A sample of nitrogen gas, N2, occupies 750 mL at 750C under a pressure of 810 torr. What volume would it occupy at standard conditions? A sample of methane, CH4, occupies 260 mL at 32oC under a pressure of atm. At what temperature would it occupy 500 mL under a pressure of 1200 torr?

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Avogadro’s Law At the same temperature and pressure, equal volumes of all gases contain the same number of molecules. Therefore, at constant temperature and pressure, the volume of a gas is directly proportional to the number of moles. Vn or V/n = k Demo: Expanding a balloon (assume P and T constant)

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**Avogadro’s Law Since V/n is always equal to the same constant,**

at constant T and P A balloon with a volume of 2.35 L is filled with 1.82 moles of He gas. How many more moles of He gas would have to be added to the balloon to bring the volume to 5.49 L? Assume the T and P are constant.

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**Standard Molar Volume One mole of any gas has the same V at STP.**

This would be the standard molar volume Standard molar volume = 22.4 L (this is one mole) What would be the volume of 0.25 moles of O2 gas be at STP? Deviations from the standard molar volume (Table 12-3) indicate that the gases do not behave ideally.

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Standard Molar Volume Using the standard molar volume densities at various temperatures can be converted to densities at STP One mole of a gas occupies 36.5 L and its density is 1.36 g/L at a given T & P. What is the molecular weight (g/mol)? What is the density at STP? Another problem?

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**Deriving the Ideal Gas Law**

Boyle’s Law - V µ 1/P Charles’ Law - V µ T Avogadro’s Law - V µ n combination of these three - V µ nT/P Ideal Gas Law V = nRT/P or PV = nRT R = proportionality constant R called the universal gas constant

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**Deriving R in the Ideal Gas Law**

One mole of an ideal gas occupies liters at STP (1.000 atm and K). R can has different values depending on the units. Make sure you are using the units that match the gas constant. Remember, the ideal gas law is used to describe one set of conditions.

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**The Ideal Gas Law Problems with the ideal gas law**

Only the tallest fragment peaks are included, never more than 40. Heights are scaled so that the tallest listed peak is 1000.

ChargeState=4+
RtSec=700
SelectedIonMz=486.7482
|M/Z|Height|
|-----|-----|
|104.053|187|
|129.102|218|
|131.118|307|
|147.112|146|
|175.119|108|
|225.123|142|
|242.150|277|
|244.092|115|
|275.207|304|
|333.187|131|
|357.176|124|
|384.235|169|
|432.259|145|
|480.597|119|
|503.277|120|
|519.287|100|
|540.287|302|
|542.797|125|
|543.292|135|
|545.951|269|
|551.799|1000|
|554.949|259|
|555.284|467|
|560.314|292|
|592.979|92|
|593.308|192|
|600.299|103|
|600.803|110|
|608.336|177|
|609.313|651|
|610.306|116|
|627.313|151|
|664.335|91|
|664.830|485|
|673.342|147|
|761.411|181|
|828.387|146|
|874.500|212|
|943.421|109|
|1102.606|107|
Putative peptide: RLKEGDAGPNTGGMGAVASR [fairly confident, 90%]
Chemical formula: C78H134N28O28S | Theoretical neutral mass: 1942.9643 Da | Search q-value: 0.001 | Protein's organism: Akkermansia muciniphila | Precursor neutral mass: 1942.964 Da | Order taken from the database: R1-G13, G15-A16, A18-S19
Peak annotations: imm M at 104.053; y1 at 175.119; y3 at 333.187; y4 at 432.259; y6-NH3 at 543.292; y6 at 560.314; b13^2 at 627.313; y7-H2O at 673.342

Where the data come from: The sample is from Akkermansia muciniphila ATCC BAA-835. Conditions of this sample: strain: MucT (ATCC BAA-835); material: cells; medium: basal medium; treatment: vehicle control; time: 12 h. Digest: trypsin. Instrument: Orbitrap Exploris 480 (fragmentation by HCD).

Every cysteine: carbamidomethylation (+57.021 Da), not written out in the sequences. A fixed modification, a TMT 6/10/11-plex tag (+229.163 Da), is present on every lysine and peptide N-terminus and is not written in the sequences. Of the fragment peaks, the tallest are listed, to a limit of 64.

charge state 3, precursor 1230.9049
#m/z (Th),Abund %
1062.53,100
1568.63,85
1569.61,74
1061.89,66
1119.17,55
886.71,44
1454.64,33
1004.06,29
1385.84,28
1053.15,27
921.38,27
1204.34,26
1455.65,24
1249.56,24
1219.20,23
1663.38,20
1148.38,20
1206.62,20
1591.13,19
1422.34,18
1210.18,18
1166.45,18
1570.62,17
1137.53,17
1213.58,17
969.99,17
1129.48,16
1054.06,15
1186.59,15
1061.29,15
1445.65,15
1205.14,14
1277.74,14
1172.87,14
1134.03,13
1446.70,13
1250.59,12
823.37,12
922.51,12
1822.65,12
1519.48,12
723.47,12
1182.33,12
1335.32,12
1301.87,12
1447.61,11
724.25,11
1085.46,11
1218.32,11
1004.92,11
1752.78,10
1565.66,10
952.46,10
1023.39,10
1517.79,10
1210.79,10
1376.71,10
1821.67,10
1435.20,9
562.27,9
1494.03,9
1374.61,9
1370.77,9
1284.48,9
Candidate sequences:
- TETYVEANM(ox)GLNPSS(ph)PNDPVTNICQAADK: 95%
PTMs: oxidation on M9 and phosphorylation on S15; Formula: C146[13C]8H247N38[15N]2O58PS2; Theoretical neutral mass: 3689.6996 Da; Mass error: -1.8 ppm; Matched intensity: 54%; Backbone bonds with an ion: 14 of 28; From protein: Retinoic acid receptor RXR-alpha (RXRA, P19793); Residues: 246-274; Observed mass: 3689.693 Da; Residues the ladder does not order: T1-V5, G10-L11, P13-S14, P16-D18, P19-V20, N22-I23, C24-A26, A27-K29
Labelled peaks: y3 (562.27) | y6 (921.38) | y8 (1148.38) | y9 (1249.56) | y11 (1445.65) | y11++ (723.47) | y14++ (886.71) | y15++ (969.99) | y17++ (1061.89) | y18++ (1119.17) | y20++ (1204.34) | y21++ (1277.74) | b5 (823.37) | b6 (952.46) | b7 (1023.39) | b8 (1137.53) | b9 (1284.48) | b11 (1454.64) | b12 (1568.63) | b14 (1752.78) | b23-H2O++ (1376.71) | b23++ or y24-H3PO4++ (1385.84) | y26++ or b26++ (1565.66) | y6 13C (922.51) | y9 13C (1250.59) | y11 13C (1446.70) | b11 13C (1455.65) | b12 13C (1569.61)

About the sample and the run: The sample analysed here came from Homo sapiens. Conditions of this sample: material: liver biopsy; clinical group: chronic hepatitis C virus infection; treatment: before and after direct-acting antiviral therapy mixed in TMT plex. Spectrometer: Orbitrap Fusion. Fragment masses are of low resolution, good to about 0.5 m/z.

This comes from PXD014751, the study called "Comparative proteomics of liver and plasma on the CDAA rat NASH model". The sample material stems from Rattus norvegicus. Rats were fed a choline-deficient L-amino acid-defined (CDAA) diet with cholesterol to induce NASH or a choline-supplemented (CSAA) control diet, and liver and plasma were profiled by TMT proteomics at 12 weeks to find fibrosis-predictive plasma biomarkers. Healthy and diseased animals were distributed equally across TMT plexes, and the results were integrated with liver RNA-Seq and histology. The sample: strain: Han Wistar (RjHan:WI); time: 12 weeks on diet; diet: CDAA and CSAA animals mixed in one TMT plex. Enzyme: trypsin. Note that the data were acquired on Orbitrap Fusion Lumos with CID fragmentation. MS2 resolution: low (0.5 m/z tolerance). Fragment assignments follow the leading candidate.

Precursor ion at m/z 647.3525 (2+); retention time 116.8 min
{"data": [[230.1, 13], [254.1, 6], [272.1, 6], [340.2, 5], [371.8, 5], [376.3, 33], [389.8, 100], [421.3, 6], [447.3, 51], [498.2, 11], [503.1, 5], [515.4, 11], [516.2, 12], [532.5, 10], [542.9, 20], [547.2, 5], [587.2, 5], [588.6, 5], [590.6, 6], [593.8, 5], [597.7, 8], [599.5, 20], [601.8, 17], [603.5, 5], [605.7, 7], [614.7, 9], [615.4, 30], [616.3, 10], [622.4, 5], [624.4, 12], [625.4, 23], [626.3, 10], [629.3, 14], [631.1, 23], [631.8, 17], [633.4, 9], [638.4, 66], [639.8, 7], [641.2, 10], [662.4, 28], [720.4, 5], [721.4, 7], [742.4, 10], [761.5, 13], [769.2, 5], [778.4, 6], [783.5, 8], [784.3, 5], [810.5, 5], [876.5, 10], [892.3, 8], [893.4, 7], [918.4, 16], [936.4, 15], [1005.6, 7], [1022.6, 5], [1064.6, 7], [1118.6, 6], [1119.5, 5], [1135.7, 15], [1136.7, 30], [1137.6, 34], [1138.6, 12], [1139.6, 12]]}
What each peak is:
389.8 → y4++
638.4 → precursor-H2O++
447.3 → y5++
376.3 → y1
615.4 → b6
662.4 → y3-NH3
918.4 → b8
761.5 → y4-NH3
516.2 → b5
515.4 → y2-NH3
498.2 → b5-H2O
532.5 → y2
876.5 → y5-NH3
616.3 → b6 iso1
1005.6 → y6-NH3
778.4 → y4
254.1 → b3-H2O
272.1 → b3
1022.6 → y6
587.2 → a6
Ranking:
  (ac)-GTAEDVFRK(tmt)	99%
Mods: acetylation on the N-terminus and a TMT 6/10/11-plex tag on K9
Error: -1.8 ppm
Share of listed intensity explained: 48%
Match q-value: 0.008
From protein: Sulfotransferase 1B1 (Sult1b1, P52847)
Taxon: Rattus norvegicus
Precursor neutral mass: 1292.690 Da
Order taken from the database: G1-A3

What volume would 50.0 g of ethane, C2H6, occupy at 140oC under a pressure of torr? Calculate the number of moles in, and the mass of, an 8.96 L sample of methane, CH4, measured at standard conditions. Calculate the pressure exerted by 50.0 g of ethane, C2H6, in a 25.0 L container at 25oC.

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**Determining Molecular Weights and Formulas**

We observed in chapter 2 that the molecular weight must be known in order to determine molecular formulas. For gases, molecular weights and formulas can commonly be determined with the help of the ideal gas law. A gram sample of a pure gaseous compound occupies 852 mL at 34.2C and 845 Torr. What is the molecular weight?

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**Determining Molecular Weights and Formulas**

A mL flask contains grams of a gaseous compound at 115C and atm pressure. What is the molecular weight of the compound? A compound that contains only carbon & hydrogen is 80.0% C and 20.0% H by mass. At STP 546 mL of the gas has a mass of g . What is the molecular (true) formula for the compound?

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**Determining Molecular Weights and Formulas**

A 1.74 g sample of a compound that contains only carbon & hydrogen contains 1.44 g of C and g of H. At STP 101 mL of the gas has a mass of gram. What is its molecular (true) formula?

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**Dalton’s Law of Partial Pressure**

It can be shown utilizing the ideal gas law that pressure exerted by a mixture of gases is the sum of the partial pressures of the individual gases. Ptotal = PA + PB + PC +…. (constant T and V) A, B, and C are the individual gases that are present Look at page 456 for the derivation of Dalton’s Law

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**Dalton’s Law of Partial Pressures**

A 25.0-liter flask contains moles of ethane, moles of oxygen, and moles of nitrogen at 28C. What is the pressure, in atmospheres, inside the flask?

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**Mole Fractions and Partial Pressures**